Saturday, July 4, 2015

Presidential candidates are measures of their parties' values and priorities

The perfect examples are Sen. Bernie Sanders and Donald Trump. Here is an essay by Paul Waldman at the Washington Post/Plum Line.

GOP voters embrace Trump

Two developments today force us to consider the place of the more unusual candidates in the presidential race, the ones who probably won’t end up being their party’s nominee but whose support tells us something meaningful about where the Democratic and Republican parties are and where they might be going. The first is that, according to the Huffington Post Pollster poll average, Donald Trump now sits atop the GOP field with an average of 13.6 percent support, nosing out Jeb Bush at 13.3. Yes, that difference is essentially meaningless, and yes, those are very small numbers to begin with. But it’s still alarming to see Trump’s name at the top of the list, to say the least.

Sanders gaining ground

The second development is the undeniable and growing support for Sen. Bernie Sanders (I-Vt.). Yesterday Sanders held a rally in Madison, Wis., that drew approximately 10,000 supporters, the biggest crowd any candidate has had for any event in the campaign so far. This follows on other rallies that have drawn thousands to hear Sanders, at a time when Republican candidates are speaking before audiences that often number in the dozens (not to mention that time Rick Santorum held an event that drew exactly one attendee).

Neither of these candidates is likely to take their party's nomination. But both will influence and then reflect the values and priorities of their party.

So perhaps the best way to deal with that question is to say that right now, whether Bernie Sanders or Donald Trump is eventually going to be his party’s nominee doesn’t matter all that much. We’re seven months from the first ballots being cast. At this stage of the race, we should spend our time thinking about what all the candidates are proposing, who they are and what they represent.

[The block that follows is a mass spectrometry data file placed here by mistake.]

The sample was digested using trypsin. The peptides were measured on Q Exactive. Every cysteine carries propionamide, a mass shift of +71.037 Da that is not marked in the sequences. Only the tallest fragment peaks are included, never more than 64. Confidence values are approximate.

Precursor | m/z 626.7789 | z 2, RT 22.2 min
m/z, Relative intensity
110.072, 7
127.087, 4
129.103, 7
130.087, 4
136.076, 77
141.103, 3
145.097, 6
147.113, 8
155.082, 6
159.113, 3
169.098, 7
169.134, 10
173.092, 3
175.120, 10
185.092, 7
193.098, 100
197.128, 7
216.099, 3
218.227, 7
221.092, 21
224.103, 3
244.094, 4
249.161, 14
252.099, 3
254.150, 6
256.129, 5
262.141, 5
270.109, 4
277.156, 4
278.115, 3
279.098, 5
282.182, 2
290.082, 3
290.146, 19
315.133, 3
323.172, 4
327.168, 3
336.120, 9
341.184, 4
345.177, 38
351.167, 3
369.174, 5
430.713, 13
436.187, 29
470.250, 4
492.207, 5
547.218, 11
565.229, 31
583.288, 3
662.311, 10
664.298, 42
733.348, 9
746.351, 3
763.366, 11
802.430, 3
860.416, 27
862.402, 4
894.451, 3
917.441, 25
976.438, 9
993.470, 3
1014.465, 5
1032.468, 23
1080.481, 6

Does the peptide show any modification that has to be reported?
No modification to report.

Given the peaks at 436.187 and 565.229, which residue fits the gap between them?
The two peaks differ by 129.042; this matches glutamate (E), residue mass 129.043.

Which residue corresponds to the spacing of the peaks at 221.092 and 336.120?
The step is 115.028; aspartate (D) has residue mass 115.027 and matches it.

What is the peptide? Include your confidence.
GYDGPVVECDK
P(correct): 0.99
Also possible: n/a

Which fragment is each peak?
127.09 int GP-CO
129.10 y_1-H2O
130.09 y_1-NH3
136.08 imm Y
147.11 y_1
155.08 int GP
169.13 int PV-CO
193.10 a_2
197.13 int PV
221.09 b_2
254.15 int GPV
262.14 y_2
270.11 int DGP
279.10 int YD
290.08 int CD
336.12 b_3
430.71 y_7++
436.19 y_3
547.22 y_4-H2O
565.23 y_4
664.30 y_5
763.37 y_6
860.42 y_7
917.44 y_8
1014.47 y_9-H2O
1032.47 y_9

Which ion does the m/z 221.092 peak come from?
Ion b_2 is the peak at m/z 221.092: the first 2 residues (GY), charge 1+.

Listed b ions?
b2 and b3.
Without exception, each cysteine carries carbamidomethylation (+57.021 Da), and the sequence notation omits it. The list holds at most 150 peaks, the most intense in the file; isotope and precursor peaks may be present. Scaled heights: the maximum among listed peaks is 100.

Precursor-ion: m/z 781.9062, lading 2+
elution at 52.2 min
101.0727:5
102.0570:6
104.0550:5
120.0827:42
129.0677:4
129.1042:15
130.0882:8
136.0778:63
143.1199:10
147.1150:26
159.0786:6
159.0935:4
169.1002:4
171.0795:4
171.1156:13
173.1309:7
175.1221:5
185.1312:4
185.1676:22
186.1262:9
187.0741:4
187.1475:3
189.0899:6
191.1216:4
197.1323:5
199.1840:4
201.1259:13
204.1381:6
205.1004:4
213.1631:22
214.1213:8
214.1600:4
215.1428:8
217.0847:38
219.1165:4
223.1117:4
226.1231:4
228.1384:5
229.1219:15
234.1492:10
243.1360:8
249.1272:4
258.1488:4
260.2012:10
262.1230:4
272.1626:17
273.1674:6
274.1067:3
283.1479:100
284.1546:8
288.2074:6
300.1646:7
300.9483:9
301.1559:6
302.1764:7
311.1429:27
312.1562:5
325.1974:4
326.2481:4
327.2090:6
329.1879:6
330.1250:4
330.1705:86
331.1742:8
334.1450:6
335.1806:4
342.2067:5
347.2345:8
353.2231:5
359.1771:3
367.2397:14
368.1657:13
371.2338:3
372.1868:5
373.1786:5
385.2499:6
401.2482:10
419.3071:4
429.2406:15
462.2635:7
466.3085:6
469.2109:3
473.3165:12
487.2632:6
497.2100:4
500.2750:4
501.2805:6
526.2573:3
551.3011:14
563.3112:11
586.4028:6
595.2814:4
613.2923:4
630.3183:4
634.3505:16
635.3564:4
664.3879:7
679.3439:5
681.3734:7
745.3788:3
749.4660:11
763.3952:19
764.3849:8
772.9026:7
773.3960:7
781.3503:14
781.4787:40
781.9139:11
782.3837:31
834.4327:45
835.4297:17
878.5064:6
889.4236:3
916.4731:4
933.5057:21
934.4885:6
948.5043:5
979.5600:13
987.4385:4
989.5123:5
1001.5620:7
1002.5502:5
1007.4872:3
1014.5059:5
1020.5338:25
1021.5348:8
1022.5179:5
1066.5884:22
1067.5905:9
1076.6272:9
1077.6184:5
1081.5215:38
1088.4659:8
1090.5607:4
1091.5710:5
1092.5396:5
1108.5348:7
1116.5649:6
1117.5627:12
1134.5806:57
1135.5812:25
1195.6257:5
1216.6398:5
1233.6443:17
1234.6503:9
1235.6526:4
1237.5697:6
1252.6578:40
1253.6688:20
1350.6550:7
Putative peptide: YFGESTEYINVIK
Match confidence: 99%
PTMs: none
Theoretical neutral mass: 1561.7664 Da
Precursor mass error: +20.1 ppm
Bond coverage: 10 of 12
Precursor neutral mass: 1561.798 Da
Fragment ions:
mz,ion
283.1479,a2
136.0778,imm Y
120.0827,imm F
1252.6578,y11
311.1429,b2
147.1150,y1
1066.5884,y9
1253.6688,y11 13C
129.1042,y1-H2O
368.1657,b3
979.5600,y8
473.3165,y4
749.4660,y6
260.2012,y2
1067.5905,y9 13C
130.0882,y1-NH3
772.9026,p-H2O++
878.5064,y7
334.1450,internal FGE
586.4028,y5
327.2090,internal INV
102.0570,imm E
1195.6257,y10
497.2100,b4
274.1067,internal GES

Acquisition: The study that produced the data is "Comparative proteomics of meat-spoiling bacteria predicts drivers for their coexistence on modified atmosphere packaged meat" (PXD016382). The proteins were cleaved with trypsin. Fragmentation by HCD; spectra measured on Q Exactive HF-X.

It’s becoming obvious that Sanders is tapping into an important segment of the Democratic electorate, a group that wishes President Obama had proved more liberal than he did and been able to accomplish more. Because Sanders is attracting enough support to make Clinton at least a bit worried, it’s becoming more likely that she’ll move to incorporate those voters’ concerns in her proposals and her actions. That doesn’t mean she’ll be making radical changes in policy positions — don’t expect her to start advocating a single-payer health-care system, as Sanders does — but it does mean that the somewhat more liberal Clinton that we’ve seen in the past few months could become even more so, in small but meaningful ways.

And what about Trump? His story is a bit more complicated, because it’s hard to say that he represents some kind of coherent Republican constituency. I can’t say I understand who a Trump voter is or what he or she might be thinking. But if nothing else, Trump’s popularity, limited and probably temporary though it might be, offers a lesson in the political power of celebrity — even the most ridiculous celebrity. And it may be that the ugly anti-immigrant rhetoric that is leading one corporation after another to cut ties with Trump (the latest is Serta — did you know you could buy a Trump mattress?) is meeting an enthusiastic reception in some quarters.

The Trump candidacy will grow more idiotic by the moment. "Republican presidential candidate Donald Trump is filing a lawsuit against Univision for $500 million after the Spanish language broadcaster canceled its screening of the Miss USA pageant. (Reuters)." And he plans a suit against NBC as well. The video report is here. Univision dismissed Trump's lawsuit as groundless. And the Hispanic backlash is growing.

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